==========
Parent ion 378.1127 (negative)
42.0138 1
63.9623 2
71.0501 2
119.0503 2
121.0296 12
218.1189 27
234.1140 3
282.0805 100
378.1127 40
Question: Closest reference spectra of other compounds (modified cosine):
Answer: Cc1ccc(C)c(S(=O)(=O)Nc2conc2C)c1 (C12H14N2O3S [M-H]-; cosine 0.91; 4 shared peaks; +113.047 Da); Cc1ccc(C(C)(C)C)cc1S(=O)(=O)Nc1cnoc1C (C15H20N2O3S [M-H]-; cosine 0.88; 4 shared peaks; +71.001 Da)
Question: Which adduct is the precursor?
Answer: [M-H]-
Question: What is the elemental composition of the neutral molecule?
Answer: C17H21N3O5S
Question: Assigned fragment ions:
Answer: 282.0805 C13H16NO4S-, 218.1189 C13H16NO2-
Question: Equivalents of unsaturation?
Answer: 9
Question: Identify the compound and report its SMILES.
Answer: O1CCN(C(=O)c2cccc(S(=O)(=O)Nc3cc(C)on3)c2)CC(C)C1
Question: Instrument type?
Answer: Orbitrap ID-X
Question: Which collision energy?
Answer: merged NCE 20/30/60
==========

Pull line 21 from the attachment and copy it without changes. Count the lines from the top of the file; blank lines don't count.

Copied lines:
Question: Identify the compound and report its SMILES.